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Page last updated at 12:11 GMT, Thursday, 19 July 2007 13:11 UK

Power cut fears after Japan quake

The nuclear power plant at Kashiwazaki, Japan - 17/07/2007
The Kashiwazaki nuclear power could be closed for a year

There are fears of power shortages in Tokyo, as the scale of the earthquake damage to the country's biggest nuclear power station becomes clear.

The government reportedly wants the Kashiwazaki plant to stay closed for more than a year for safety checks.

Kashiwazaki contributes about 12% of the Tokyo Electric Power Company's supplies to the capital.

Tepco was criticised after revealing that Monday's quake caused more than 50 malfunctions at its Niigata plant.

Tepco is considering restarting six mothballed thermal power plants to meet demand over the summer.

The company has also asked six other Japanese power companies to sell it emergency electricity until the end of September.

"We are working hard to prevent the worse case scenario, an energy shortage," Shogo Fukuda, Tepco spokesman, was quoted by the Associated Press as saying.

"We would also call on our customers to redouble their energy-saving efforts."

Tepco did not say when Kashiwazaki might re-open. The safety checks alone are expected to take until the end of August.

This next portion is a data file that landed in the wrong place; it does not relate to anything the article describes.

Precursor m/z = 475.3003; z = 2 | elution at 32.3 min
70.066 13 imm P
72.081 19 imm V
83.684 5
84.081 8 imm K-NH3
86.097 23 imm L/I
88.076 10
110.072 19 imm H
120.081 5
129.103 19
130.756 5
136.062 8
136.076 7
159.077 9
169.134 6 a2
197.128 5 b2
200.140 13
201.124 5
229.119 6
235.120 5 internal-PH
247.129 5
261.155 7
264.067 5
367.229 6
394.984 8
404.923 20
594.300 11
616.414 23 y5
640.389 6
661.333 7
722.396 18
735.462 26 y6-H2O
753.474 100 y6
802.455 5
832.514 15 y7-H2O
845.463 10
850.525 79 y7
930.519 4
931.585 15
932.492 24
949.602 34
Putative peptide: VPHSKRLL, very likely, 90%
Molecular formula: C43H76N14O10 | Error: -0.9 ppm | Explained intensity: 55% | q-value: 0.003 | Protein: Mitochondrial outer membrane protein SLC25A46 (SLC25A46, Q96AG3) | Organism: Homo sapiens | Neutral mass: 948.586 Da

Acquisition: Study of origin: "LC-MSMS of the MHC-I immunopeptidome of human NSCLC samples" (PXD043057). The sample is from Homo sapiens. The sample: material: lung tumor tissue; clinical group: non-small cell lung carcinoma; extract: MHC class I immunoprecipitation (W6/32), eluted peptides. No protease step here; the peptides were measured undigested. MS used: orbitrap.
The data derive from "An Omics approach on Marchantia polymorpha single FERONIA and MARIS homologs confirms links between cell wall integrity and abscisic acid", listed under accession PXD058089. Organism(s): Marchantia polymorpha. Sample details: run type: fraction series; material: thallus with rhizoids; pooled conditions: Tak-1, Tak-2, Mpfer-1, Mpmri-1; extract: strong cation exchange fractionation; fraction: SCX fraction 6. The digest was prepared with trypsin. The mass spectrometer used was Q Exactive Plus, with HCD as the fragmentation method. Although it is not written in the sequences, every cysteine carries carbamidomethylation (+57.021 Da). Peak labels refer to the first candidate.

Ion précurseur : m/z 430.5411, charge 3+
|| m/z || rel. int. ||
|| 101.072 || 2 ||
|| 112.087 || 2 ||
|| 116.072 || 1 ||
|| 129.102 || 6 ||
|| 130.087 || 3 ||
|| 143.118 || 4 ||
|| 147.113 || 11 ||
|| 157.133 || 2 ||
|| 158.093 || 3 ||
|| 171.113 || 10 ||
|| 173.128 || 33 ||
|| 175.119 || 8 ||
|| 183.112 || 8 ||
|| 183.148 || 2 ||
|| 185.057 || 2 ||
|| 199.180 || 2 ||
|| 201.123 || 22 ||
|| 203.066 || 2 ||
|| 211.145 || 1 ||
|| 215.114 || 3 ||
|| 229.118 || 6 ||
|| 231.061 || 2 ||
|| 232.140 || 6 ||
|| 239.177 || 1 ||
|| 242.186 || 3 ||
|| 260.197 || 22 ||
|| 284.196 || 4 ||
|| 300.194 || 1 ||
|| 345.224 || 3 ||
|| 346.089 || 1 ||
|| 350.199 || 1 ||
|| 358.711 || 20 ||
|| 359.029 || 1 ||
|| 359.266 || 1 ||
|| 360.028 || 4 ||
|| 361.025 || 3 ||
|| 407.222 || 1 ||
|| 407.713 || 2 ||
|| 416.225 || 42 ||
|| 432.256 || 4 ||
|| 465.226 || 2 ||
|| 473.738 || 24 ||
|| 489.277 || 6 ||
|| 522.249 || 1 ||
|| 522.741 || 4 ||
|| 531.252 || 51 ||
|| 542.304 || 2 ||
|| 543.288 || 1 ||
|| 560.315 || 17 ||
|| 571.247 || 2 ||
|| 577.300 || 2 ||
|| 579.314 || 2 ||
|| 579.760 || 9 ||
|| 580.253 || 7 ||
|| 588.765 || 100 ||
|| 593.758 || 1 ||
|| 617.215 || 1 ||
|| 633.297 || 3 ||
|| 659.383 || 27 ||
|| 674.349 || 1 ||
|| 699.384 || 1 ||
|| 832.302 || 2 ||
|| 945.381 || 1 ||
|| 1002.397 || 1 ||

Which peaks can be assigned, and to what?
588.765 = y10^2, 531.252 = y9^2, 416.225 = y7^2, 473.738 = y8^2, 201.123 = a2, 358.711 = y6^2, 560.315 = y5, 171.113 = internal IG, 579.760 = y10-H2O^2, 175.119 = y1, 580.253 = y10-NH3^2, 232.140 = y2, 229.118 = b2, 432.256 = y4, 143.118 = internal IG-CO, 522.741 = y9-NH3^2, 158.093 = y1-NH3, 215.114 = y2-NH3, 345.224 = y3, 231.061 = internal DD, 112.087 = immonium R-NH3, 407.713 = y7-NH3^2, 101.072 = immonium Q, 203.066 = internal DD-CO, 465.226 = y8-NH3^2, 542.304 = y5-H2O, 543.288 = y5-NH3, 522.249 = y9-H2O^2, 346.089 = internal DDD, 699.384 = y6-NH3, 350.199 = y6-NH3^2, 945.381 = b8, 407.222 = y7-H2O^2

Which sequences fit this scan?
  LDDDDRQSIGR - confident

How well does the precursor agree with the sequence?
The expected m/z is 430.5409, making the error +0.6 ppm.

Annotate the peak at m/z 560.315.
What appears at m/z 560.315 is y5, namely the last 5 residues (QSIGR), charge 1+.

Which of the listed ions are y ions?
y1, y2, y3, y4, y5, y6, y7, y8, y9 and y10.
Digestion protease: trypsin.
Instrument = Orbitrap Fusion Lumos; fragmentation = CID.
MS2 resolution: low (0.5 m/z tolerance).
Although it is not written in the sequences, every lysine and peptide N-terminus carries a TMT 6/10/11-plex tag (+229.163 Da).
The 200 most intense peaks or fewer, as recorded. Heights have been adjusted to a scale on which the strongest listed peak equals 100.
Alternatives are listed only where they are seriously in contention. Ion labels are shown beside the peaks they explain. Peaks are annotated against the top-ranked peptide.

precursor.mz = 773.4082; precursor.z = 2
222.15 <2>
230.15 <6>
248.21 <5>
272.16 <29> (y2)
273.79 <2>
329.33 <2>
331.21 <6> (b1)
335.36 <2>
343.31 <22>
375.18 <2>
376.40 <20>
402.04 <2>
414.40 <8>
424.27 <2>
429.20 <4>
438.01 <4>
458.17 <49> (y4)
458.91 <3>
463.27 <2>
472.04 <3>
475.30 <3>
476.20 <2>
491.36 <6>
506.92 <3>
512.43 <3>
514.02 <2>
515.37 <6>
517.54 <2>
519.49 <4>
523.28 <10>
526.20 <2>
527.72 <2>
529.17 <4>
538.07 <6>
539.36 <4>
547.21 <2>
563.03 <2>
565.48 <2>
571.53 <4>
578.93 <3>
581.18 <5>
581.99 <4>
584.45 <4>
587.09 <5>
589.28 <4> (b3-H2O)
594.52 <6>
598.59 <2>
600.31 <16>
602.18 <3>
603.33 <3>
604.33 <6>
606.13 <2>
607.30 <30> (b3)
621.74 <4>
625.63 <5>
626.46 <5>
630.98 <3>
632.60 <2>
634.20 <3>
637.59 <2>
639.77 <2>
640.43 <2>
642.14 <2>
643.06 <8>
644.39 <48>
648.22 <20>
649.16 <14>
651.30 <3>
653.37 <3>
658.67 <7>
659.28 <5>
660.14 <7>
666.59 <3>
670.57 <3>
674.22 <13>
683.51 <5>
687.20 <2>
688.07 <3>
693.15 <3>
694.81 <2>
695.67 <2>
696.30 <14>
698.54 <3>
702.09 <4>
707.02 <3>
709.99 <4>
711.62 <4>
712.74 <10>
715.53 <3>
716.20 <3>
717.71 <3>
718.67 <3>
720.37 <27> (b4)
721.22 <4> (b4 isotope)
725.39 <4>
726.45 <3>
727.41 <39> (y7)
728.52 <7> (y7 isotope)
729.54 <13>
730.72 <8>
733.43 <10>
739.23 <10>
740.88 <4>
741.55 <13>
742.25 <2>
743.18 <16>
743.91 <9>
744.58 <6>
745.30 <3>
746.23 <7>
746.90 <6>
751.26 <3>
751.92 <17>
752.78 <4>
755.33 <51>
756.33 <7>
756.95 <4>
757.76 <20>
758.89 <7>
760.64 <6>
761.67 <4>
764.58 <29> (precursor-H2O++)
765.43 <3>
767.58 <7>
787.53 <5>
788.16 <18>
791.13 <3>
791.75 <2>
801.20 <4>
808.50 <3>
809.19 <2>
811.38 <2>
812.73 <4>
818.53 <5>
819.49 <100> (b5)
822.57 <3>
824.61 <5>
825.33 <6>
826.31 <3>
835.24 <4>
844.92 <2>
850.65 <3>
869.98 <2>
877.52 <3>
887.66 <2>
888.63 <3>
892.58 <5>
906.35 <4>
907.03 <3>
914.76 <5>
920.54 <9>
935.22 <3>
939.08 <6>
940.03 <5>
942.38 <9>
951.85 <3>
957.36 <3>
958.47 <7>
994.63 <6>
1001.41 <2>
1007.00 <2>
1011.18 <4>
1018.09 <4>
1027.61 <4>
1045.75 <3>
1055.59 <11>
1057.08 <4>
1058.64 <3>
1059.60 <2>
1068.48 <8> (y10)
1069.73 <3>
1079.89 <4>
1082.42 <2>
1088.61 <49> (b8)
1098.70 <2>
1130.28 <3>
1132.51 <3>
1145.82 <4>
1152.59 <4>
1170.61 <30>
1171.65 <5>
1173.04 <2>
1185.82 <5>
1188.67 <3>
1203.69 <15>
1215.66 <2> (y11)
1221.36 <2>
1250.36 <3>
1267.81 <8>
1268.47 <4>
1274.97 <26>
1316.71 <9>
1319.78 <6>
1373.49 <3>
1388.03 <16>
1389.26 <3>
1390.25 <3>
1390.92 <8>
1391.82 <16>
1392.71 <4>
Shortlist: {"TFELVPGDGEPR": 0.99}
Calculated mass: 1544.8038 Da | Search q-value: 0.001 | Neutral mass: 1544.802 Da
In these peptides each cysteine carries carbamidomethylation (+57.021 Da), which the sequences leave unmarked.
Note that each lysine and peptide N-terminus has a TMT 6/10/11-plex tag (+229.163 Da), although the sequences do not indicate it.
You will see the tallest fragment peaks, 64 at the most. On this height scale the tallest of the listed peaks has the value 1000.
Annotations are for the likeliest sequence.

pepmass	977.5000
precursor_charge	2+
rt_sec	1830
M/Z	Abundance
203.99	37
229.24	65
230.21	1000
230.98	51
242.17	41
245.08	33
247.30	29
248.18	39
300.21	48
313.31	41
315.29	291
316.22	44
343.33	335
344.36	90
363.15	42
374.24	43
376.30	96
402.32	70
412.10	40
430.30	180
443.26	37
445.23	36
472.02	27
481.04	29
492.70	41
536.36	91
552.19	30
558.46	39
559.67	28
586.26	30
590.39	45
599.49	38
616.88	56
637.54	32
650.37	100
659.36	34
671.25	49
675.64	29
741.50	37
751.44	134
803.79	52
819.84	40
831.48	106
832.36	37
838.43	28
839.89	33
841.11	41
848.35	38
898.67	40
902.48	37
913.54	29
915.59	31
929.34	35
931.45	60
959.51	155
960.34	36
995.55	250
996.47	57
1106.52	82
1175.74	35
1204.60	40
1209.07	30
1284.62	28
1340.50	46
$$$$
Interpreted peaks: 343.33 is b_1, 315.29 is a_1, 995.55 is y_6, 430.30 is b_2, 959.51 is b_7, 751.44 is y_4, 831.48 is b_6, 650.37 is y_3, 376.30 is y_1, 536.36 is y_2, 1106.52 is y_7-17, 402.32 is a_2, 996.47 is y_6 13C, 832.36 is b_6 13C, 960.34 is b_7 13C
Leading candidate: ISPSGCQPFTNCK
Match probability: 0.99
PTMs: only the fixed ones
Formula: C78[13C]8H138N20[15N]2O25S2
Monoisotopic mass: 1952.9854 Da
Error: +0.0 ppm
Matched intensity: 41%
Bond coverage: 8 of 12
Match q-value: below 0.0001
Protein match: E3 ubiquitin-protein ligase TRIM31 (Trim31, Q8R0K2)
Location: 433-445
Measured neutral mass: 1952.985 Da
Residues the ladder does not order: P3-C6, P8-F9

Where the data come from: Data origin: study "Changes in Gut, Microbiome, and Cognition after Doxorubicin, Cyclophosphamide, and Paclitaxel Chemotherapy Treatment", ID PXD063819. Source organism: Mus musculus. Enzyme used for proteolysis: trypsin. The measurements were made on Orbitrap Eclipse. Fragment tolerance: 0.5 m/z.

But the Nikkei newspaper reported on Thursday that the government could order the plant to be closed for as long as a year.

Impact on automakers

On Wednesday, Tepco admitted that 50% more radiation was discharged into the sea than had initially been reported, although this remains well below danger levels.

Map

The reported number of barrels containing low-level nuclear waste that tipped over at the plant was increased from 100 to 400, with the lids knocked off 40 of them.

The malfunctions and the subsequent revelation that a fault line could stretch directly under the plant have triggered renewed concern in Japan about the safety of its nuclear industry.

Most nuclear power stations in Japan are built to similar specifications as the plant in Niigata, says the BBC's Chris Hogg in Tokyo.

There are fears that they too could be damaged if they were hit by an earthquake of similar intensity.

A minister has asked power companies to check as soon as possible whether all their nuclear facilities can withstand strong tremors, but the power companies have told them that could take three years, our correspondent adds.

Monday's earthquake left 10 people dead. Hundreds more were injured and scores of homes have been flattened.

The earthquake has also affected Japan's automakers.

The temporary closure of a factory in Kashiwazaki belonging to key supplier Riken Corp - a maker of transmission and engine parts - will force top manufacturers such as Toyota and Nissan to scale back production.

Toyota is to stop production lines at its plants in Aichi on Thursday and Friday, and review the situation on Monday, the Associated Press news agency quoted a spokesman as saying.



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